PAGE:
Burnette: Leadership as a Buffer of Job Demands: The Roles of Leader-Member Exchange and Social Support on Well-Being

Leadership as a Buffer of Job Demands: The Roles of Leader-Member Exchange and Social Support on Well-Being

A Thesis Proposal Presentation by Crystal Burnette Tuesday, April 5th at 12:30-1:30pm Brackett 419

Committee: Dr. Bob Sinclair (Chair), Dr. Pat Raymark, and Dr. Patrick Rosopa

Abstract: Extensive research has examined the negative impact of job demands on both psychological well-being and emotional exhaustion.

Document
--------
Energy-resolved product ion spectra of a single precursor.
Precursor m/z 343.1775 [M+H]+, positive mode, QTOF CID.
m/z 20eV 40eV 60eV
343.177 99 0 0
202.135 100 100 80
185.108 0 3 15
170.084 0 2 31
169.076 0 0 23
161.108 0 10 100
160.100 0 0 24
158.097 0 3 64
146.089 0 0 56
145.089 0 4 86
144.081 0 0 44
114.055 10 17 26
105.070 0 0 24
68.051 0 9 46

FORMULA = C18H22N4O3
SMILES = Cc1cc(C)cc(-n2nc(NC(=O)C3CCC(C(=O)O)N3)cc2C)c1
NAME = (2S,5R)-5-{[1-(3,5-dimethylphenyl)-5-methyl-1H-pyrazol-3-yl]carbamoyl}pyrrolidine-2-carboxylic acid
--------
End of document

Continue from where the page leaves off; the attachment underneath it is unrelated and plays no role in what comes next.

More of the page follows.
Previous research has also examined how leadership may influence these relationships. However, few studies have examined how leadership can influence the impact of job demands by facilitating the development of known moderators of this relationship, such as social support. The proposed study examines the influence of leader-member exchange (LMX) in a sample of high-skilled employees and managers in a manufacturing plant in the People’s Republic of China. Data was collected in two waves, allowing for the longitudinal relationships between variables to be tested. High-quality LMX relationships are expected to facilitate supervisor social support. Supervisor social support, in turn, is expected to moderate the relationships between job demands and (a) well-being and (b) emotional exhaustion. Specifically, as supervisor social support increases, the negative impact of job demands on well-being and emotional exhaustion is expected to decrease. The direct relationships between supervisor social support and (a) well-being and (b) emotional exhaustion are also examined. A better understanding of these relationships will help clarify how leadership is associated with psychological well-being and emotional exhaustion and how supervisor social support can help subordinates withstand stressful working conditions.

 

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